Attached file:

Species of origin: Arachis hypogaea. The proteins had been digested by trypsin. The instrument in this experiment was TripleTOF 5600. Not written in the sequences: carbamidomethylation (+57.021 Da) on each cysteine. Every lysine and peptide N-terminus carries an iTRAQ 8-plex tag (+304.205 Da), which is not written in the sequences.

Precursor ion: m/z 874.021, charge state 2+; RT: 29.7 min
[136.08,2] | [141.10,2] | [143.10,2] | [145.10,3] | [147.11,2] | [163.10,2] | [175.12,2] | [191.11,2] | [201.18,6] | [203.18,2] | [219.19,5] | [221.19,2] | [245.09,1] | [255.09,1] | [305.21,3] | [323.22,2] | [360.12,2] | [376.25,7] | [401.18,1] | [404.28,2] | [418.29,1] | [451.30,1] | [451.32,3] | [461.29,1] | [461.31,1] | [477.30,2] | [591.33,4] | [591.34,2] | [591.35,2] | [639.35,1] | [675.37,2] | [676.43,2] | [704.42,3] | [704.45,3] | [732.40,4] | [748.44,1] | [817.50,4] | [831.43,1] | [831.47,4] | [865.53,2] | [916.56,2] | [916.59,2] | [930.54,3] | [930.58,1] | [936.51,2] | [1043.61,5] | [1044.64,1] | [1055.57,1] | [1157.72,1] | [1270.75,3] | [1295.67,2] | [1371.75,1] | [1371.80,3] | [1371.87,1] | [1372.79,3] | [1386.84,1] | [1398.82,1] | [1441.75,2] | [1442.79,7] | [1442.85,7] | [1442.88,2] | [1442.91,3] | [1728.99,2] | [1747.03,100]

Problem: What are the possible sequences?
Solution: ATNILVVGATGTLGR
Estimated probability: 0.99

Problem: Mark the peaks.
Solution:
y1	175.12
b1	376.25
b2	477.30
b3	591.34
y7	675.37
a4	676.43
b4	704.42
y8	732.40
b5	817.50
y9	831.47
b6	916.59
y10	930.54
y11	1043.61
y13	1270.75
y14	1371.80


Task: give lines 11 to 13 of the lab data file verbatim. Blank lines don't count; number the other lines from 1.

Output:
b2	477.30
b3	591.34
y7	675.37